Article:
Bioengineers with the University of California at Berkeley have developed a heating and cooling system to significantly shorten the time it takes to obtain deoxyribonucleic acid (DNA) results.
By tweaking the process, researchers have opened a wide array of possibilities for the polymerase chain reaction (PCR) tests.
These tests are vital in genomics applications and are used for a wide variety of purposes, such as paternity tests, forensic analysis and cloning. Traditionally, the PCR test can take hours, because the process needs a lot of heating and cooling, which up to now could only be done in a lab.
The team shoots LED light at an ultra-thin film of gold, which energizes the electrons floating at the surface of the film. The excited electrons start oscillating and emitting heat, but as soon as the light turns off, the heating stops and the electrons cool down.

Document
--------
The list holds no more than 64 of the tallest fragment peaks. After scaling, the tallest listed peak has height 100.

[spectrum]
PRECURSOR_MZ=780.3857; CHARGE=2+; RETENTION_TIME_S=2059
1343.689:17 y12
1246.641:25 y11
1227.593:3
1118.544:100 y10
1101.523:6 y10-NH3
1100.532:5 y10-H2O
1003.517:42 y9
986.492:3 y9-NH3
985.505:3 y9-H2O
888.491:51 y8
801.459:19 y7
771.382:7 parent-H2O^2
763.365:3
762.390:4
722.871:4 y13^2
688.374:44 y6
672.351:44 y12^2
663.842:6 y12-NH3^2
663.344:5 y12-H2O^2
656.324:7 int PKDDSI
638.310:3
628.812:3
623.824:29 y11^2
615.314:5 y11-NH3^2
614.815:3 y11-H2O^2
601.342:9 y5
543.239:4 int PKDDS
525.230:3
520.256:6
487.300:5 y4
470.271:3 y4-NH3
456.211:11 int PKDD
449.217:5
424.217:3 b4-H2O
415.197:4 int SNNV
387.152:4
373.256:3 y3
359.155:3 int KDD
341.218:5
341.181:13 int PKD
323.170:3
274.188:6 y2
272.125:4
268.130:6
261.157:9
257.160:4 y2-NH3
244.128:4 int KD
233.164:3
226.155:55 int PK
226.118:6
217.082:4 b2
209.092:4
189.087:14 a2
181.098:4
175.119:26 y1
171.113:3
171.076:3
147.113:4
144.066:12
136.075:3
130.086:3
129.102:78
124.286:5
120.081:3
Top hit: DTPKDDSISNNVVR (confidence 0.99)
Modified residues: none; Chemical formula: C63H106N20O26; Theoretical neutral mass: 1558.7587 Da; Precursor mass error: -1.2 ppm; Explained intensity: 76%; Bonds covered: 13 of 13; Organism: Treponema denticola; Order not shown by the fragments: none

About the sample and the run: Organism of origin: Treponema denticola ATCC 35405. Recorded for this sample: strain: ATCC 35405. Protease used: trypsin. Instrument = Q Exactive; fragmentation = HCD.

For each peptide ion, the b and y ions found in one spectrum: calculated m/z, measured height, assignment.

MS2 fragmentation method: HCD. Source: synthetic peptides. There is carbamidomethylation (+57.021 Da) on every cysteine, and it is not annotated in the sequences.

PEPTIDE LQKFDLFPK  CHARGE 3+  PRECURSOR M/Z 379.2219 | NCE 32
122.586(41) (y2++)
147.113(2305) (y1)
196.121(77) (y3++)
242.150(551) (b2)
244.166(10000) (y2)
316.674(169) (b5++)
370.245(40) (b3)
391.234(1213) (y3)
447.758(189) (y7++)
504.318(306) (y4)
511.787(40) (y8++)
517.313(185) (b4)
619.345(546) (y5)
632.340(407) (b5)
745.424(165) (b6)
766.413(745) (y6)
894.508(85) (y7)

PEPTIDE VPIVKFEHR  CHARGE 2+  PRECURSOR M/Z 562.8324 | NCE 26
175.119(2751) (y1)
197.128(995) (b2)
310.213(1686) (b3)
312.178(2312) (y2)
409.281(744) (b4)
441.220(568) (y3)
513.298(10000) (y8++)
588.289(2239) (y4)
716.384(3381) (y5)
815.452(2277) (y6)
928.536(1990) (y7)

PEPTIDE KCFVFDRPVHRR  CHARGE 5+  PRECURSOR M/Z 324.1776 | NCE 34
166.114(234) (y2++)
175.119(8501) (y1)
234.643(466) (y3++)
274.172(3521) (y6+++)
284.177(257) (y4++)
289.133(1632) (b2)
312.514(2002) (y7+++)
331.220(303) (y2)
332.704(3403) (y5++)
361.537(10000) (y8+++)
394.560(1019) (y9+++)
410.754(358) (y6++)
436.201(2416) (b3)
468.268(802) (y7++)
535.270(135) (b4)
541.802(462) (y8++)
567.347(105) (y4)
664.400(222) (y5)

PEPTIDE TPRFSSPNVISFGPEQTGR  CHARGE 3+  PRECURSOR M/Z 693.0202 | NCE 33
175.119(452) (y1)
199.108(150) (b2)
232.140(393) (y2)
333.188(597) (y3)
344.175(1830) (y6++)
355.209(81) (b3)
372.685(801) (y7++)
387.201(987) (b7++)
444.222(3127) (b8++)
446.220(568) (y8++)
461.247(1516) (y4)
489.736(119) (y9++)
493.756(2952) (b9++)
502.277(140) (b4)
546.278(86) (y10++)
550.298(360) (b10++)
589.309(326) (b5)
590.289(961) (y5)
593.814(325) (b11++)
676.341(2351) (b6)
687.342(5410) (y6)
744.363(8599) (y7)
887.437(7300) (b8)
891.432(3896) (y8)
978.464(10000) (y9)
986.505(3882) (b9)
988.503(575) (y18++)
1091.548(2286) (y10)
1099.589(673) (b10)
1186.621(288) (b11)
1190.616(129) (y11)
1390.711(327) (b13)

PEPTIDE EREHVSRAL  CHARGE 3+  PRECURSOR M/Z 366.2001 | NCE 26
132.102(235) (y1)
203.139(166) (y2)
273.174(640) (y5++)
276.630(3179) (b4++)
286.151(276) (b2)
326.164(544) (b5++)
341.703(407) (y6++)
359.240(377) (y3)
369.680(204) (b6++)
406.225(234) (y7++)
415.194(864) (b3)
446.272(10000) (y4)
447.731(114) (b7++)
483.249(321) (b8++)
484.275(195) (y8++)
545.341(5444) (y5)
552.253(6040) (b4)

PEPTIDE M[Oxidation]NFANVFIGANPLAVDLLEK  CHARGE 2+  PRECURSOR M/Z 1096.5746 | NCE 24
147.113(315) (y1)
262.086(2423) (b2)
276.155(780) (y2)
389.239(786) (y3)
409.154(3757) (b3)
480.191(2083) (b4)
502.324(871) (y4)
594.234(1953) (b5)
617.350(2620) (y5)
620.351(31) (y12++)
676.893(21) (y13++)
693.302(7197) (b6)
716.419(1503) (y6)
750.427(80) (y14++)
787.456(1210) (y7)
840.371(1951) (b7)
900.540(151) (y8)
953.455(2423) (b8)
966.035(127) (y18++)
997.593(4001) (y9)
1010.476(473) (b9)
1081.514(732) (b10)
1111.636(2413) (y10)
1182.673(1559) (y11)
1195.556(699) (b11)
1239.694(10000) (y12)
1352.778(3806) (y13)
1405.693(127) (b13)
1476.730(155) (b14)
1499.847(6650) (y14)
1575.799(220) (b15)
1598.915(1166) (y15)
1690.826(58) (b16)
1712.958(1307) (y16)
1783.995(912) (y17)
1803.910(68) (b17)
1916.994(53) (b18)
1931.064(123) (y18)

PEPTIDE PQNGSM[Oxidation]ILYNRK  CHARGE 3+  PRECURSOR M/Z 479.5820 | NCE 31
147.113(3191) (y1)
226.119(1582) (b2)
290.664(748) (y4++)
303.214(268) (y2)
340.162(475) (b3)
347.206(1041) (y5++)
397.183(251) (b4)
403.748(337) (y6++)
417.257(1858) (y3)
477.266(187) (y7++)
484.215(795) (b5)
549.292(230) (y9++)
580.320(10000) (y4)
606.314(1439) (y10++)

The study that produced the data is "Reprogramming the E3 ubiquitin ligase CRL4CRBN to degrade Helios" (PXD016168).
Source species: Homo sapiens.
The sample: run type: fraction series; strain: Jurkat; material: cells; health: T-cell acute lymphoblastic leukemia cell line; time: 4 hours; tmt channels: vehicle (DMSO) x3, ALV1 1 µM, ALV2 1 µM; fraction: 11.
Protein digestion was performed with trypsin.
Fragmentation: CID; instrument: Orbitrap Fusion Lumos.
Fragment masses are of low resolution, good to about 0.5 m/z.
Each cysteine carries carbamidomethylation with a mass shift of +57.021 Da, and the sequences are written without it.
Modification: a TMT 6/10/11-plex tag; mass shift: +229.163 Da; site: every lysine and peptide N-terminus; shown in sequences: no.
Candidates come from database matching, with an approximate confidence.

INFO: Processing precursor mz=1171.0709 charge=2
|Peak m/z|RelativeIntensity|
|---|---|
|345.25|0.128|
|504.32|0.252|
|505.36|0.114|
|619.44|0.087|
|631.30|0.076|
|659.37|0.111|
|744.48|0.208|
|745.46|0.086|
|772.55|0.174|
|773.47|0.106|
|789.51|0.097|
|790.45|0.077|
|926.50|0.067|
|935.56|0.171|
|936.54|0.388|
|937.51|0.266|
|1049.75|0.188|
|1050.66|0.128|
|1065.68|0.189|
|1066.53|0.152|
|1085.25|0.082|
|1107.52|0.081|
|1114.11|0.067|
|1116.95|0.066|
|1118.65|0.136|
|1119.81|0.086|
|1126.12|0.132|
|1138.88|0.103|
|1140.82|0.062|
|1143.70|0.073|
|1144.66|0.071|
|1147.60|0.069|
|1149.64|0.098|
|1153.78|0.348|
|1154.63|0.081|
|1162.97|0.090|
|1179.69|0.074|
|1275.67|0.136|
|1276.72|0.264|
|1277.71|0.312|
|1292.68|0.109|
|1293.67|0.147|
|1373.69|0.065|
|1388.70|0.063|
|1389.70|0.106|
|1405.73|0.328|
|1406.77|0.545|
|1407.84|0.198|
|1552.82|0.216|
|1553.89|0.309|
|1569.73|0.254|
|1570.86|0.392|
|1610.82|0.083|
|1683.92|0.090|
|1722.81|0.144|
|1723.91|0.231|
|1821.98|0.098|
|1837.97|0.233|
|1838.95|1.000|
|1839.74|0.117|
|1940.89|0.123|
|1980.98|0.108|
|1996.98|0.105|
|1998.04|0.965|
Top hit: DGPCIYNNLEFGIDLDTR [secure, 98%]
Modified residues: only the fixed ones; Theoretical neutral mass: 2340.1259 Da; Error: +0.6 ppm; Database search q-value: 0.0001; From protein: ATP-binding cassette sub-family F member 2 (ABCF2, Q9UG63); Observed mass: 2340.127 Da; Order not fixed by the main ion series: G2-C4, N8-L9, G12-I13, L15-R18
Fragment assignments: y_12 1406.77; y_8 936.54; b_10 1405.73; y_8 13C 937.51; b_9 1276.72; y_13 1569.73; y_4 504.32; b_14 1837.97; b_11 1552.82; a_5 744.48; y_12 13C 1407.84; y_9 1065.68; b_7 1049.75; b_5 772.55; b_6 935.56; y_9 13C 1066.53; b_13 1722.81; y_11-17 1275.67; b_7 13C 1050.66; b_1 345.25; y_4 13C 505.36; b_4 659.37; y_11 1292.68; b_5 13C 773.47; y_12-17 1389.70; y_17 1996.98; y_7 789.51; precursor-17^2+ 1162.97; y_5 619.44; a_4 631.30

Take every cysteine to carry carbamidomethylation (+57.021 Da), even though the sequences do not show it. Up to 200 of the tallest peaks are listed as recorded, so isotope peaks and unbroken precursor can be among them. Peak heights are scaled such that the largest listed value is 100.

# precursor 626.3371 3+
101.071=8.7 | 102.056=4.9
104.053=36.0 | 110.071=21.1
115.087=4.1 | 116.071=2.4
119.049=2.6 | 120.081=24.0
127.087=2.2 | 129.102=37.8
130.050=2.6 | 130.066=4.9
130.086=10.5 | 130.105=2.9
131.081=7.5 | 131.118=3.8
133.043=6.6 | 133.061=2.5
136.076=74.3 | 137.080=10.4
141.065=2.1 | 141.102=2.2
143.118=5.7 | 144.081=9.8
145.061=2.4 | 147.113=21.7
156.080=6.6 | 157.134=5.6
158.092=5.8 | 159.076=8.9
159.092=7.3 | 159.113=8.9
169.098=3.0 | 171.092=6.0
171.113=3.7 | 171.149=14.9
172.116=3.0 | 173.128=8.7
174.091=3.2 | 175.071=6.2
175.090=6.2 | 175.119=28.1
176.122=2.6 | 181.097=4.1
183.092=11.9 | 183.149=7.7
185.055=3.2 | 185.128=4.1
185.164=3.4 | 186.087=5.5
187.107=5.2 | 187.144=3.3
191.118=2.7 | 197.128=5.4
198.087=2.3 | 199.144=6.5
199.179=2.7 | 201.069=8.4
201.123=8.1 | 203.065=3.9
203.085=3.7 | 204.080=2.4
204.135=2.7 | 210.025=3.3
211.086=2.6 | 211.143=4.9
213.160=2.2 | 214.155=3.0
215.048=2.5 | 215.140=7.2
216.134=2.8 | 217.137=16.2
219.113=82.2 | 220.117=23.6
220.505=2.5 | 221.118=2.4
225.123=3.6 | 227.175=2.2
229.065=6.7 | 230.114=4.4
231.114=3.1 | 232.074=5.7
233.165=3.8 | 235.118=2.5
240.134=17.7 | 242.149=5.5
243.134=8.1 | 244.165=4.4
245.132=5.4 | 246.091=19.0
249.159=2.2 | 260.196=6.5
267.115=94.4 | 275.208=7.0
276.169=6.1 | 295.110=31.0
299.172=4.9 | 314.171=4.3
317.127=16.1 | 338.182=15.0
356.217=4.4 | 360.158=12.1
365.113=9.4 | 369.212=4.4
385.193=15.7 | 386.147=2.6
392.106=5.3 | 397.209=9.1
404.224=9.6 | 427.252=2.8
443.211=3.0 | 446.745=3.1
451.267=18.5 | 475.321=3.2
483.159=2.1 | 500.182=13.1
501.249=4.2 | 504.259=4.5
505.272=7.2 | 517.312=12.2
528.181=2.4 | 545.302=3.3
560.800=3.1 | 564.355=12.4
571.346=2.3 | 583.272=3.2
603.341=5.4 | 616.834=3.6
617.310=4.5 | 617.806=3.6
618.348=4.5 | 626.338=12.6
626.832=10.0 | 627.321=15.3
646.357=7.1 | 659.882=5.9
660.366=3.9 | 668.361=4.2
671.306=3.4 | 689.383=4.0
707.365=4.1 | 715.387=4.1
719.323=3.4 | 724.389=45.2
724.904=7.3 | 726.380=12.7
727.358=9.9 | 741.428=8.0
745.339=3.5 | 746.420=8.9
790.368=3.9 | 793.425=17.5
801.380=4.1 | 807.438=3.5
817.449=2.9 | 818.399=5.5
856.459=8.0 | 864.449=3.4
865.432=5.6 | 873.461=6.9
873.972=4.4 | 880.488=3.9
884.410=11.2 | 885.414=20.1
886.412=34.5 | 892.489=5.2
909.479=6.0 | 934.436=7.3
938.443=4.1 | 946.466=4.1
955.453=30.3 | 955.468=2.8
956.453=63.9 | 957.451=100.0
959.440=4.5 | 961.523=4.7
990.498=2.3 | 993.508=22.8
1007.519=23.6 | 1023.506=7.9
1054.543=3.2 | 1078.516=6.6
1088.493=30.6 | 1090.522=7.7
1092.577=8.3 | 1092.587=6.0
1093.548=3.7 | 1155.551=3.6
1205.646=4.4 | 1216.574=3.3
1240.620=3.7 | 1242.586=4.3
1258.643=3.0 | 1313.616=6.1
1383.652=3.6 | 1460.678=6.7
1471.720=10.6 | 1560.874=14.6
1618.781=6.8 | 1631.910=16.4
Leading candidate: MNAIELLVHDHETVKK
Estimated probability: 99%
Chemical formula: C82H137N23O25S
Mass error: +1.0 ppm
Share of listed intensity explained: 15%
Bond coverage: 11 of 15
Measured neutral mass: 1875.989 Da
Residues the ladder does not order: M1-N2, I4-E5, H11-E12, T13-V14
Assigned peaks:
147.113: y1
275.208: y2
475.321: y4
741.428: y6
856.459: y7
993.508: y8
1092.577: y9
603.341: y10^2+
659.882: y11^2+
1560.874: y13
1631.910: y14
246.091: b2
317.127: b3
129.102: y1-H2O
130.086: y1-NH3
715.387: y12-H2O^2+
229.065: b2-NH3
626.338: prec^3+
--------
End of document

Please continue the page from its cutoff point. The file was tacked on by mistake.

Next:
The turbocharged thermal cycling was described in the journal Light: Science & Applications this month.
Senior author and UC Berkeley professor of bioengineering Luke Lee said the research began with the aim of producing integrated diagnostics for developing countries by shortening the processing time and cutting costs to a bare minimum.
In case of an infectious outbreak, checking patients in a matter of minutes can help stop possible pandemics, like check-ups at airports. As the disposable plastic chip being used is only worth half a U.S. dollar, the researchers believe it will be easily accessible for labs, governments or individuals.
Lee noted that "we're not talking only about illnesses or genetics, but also how people would be able to tell if the water they are drinking is contaminated."
Thousands of DNA biomarkers can be integrated in the plastic chip, to check for specific data that requires monitoring. "We can create chips that can target certain environmental biomarkers, to help with agriculture, or food consumption. There are almost no limits to what biomarkers we can put in the chip."
The team will start manufacturing these DNA plastic chips soon, and they are confident they will be made available for medical and public use in two years.